On Wednesday, 15th November, 2017 at 08:30 I arrived at the Priest House Hotel, Castle Donnington, UK with an unusual, previously unknown kind of nervous excitement. I had arrived, suited and booted, laptop in tow and ready to showcase myself, represent my company and embrace this wonderful community.
Only 2 weeks prior had I received the invitation to present on Server and SQL Optimisation, a topic I know a fair amount about but the concept of presenting at this level was new to me. That said I think I may have mentioned previously that it was something that interested me, so it was potentially my own doing.
2 weeks to prepare a presentation isn’t a huge amount of time when you have a day job, and a home life to work around, but I relished the challenge and got stuck in, only a few days after the initial request and approval did I discover that I in fact had 2x 1 hour presentation slots…ah… a slightly bigger challenge, but again one to relish.
With 4 days to spare I had 2 presentations written, and a full mirror test complete, with only a slight worry on timings.
Fast forward back to 09:30 on the day and the first presentation begins, 30+ people in the room staring at me wondering how this will go down. 1 hour goes by, maybe a bit more, and it seems to be going ok. The questions are flooding in, I’m somehow managing to respond to all of them, answering everything thrown at me. The feedback continues into the break, a number of people saying “great presentation”, “thanks for the information”, “I’m going to look at X when I get back”. Wow, I actually resonated with some of these people. Bearing in mind that many have been in the Epicor and technology worlds far longer than I have, they seemed to all pick something up from the first one. Great, confidence restored, let’s nail the second presentation.
Before I knew it lunch was served, I was still conversing with various people; customers, partners, ex-colleagues and current ones. It wasn’t until I realised only a sausage roll was left in the room that I had gone through 2 hours of presenting and almost an full hour extra of chatting on only 1 coffee, a mini cinnamon swirl and this sausage roll!
Never before had I talked so much tech on so little caffeine, it was at that point I realised that knowledge, preparation and adrenaline we key to this day.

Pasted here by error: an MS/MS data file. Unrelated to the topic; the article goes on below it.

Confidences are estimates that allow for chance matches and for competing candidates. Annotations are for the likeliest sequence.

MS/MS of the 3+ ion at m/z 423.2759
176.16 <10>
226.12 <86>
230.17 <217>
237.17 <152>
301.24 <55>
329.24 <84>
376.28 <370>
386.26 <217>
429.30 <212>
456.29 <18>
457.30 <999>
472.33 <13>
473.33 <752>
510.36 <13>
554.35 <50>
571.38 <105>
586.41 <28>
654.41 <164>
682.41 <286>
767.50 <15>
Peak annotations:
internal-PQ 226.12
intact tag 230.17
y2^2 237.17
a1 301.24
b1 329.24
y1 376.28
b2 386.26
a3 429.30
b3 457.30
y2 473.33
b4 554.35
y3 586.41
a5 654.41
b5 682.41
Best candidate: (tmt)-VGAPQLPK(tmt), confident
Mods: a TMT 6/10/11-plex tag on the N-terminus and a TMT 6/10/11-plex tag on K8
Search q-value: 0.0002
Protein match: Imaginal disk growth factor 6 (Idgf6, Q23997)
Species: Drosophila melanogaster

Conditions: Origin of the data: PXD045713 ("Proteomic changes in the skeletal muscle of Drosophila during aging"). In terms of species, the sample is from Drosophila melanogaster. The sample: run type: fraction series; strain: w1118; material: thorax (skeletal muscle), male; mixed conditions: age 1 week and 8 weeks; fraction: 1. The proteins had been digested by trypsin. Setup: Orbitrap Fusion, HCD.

The EUG EMEA 2017 conference seemed to be a huge success across the 3 days from everything I have seen, the middle day on which I presented was focussed on non-product specific IT related topics. I think the fact I came up against the hot topic of GDPR in my session slots and still had a fairly full room was testament to the fact the nobody knows everything, and everyone wants to know a little more on the subjects of Server and SQL optimisation. The feedback at the time certainly reflects that.

I want to once again thank everyone in the EUG EMEA team for having me, the customers who attended the sessions for their perseverance, great questions and feedback and Epicor for letting me attend and present at fairly short notice. Hopefully this will be the start of a new chapter for me as I look to push on into 2018.

For more info on the Epicor Users Group (EUG) please check out the following:
Web: http://www.epicorusers.org
Twitter: https://twitter.com/eug_emea
Conference Twitter: #EUGEMEA2017

2017 Stats

In my last post I mentioned that I thought my install stats were somewhere in the 3-4 per month range, turns out I wasn’t too far off on that.

Last week I spent a little time updating my personal documentation and pulling together numbers etc. more so for my own confidence boost but also so I have some collateral to back myself up.

The stats read as follows:

please note I only started making my own notes outside of time entry/calendars in March 2017:

In 7 Months:

  • 24 Technical Engagements (categorised as over half a day solid consulting, not including “support” style assistance) – >3 per month
  • 22 different customers
  • 6 Go-lives supported (3 new/3 upgrades)
  • 8 international projects supported with training/documentation reviews etc.
  • 5/24 were on site engagements
  • 2 formal sysadmin training cources delivered
  • 4 cloud-based upgrades

So yes, I am in the 3-4 per month category and it’s nice to realise I am in the area I thought!